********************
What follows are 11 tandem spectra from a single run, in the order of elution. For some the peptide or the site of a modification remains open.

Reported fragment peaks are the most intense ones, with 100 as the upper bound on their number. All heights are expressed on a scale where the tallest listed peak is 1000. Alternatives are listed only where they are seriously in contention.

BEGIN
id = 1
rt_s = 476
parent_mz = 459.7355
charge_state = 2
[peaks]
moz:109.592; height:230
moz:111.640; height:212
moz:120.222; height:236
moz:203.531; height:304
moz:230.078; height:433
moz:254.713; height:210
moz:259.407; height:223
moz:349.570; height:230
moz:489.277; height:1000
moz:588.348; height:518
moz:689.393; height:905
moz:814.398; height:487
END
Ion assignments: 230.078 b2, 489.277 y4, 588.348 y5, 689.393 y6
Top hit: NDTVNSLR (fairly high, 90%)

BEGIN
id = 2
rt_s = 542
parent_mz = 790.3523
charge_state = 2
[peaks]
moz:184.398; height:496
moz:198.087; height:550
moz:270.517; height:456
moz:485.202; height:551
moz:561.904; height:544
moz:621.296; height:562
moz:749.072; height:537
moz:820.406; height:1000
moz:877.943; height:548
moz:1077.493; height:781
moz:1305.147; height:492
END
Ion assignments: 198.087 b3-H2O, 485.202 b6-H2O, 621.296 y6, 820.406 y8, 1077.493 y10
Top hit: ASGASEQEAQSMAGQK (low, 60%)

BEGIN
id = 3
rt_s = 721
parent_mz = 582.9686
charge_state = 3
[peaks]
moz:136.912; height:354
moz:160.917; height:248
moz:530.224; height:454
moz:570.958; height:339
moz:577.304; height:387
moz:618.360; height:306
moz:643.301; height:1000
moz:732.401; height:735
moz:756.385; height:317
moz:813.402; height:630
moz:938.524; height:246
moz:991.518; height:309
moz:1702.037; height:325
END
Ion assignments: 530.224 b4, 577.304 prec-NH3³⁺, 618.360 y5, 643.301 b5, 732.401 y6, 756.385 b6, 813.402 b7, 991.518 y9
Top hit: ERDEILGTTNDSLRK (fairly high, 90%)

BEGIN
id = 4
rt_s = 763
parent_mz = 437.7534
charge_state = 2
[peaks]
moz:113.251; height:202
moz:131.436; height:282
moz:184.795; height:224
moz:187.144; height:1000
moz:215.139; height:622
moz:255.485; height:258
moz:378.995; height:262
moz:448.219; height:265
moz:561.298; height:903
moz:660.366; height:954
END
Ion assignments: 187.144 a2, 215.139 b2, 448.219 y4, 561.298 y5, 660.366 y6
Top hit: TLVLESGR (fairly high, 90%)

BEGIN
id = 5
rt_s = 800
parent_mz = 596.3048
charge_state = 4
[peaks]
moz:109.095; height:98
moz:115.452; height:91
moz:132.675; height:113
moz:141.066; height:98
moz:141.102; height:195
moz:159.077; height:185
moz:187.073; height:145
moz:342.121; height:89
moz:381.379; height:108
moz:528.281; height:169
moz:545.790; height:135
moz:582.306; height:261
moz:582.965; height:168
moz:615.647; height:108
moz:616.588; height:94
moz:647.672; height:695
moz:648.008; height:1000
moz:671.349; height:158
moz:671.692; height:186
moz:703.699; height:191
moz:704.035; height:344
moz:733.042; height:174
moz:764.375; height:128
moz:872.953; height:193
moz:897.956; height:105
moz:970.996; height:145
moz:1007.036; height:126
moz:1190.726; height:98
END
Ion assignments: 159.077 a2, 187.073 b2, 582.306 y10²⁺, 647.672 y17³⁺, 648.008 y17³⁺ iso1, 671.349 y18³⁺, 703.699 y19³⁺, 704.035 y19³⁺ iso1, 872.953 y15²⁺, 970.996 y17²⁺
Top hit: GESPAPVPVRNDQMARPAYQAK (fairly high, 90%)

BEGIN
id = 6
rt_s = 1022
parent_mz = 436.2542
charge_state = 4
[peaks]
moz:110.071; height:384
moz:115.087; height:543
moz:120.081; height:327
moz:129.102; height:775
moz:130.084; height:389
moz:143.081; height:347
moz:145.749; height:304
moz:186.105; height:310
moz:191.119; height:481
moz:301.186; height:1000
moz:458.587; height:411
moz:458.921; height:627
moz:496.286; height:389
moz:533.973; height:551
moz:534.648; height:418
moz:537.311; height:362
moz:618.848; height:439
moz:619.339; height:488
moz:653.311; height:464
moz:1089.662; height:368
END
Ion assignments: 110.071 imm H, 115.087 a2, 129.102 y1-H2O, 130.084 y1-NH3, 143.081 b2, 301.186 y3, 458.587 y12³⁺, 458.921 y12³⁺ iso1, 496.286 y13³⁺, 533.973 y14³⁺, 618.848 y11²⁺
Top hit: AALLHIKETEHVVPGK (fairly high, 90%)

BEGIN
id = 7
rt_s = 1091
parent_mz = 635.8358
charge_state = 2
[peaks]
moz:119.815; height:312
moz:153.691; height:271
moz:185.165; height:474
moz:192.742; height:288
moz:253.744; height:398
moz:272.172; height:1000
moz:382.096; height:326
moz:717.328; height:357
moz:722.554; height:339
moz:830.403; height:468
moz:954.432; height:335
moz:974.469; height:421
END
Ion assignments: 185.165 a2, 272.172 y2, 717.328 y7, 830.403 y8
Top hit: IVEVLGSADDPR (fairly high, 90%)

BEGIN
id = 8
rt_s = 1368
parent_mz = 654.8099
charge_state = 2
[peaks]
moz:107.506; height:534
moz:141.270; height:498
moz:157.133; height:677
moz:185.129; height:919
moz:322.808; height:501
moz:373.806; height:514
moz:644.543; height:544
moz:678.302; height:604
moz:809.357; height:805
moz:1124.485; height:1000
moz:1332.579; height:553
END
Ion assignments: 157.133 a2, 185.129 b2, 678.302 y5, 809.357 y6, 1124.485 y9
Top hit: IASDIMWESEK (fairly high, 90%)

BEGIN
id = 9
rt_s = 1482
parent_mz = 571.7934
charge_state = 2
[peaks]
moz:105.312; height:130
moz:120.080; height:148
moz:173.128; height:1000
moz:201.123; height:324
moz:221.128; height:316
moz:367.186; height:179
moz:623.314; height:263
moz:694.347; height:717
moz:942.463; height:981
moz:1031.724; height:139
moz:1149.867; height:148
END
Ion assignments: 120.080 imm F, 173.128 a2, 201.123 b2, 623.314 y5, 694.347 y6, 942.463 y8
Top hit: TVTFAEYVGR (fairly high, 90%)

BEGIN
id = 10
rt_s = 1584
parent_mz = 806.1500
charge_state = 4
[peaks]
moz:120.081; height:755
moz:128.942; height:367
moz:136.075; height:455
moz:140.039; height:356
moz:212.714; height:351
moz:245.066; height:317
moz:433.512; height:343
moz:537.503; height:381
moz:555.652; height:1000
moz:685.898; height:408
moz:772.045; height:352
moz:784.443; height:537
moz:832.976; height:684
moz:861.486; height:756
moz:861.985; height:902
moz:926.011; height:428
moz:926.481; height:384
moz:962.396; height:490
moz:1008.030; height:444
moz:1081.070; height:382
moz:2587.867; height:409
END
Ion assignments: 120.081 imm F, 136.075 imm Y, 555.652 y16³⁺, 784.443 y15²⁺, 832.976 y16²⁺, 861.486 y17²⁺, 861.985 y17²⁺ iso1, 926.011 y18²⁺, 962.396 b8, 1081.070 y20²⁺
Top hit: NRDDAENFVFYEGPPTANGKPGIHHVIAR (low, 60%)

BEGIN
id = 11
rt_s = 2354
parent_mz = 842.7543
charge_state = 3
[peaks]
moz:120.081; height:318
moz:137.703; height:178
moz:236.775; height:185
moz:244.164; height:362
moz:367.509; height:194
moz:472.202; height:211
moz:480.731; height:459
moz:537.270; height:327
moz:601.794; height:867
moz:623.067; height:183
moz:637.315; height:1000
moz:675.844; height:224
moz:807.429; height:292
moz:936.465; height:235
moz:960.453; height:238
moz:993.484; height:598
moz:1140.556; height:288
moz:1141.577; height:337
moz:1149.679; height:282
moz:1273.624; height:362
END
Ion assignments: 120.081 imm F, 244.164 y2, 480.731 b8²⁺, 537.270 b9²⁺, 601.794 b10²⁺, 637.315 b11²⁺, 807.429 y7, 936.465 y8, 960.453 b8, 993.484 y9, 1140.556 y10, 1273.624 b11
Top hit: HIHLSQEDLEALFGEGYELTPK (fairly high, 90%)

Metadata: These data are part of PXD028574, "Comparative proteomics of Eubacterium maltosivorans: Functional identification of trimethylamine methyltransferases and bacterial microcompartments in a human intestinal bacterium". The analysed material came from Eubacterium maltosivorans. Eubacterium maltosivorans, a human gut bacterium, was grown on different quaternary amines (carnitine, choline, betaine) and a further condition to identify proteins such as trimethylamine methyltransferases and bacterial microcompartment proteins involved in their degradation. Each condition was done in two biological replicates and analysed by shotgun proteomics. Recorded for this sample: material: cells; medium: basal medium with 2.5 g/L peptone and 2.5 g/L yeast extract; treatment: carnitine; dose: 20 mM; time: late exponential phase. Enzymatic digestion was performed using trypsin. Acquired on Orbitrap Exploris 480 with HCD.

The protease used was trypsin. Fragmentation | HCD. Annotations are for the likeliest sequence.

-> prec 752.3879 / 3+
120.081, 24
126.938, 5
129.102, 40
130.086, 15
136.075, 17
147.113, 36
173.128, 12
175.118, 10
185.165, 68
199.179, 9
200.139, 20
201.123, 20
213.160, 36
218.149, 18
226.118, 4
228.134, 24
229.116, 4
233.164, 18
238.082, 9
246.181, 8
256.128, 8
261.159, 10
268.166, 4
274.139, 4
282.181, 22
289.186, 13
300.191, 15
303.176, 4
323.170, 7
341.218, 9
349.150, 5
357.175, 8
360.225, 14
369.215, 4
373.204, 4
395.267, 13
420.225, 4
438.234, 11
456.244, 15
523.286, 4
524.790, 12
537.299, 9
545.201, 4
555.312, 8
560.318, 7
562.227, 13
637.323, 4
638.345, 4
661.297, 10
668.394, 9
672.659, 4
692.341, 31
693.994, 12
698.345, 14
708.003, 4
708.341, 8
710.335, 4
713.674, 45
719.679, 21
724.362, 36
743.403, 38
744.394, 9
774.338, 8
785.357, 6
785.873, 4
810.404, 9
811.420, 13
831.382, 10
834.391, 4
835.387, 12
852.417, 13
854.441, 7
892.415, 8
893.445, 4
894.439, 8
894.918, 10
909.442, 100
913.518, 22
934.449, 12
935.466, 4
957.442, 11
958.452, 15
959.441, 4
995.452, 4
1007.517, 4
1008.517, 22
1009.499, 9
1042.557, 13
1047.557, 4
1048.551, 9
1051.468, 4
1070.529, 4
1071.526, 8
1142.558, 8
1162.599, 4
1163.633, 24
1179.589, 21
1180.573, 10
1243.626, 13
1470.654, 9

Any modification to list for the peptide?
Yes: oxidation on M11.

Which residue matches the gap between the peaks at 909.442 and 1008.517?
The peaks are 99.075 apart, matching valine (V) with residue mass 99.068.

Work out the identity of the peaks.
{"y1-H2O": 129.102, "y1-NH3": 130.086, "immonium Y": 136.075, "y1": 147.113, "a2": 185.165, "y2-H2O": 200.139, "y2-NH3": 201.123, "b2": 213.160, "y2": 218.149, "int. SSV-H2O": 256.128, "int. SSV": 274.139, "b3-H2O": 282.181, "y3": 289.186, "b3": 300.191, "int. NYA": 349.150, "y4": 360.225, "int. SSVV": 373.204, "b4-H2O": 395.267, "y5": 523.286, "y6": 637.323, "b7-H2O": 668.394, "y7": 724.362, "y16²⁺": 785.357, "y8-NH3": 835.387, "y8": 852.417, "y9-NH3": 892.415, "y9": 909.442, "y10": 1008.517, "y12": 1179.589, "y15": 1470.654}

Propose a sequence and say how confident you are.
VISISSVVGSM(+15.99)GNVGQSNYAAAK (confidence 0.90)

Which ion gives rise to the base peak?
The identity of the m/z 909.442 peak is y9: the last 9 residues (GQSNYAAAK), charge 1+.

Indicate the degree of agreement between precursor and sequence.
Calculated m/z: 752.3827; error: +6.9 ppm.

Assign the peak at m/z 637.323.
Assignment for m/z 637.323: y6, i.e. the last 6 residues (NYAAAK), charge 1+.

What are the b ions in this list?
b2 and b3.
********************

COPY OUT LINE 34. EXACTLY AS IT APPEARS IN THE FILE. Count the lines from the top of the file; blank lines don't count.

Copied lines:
moz:561.904; height:544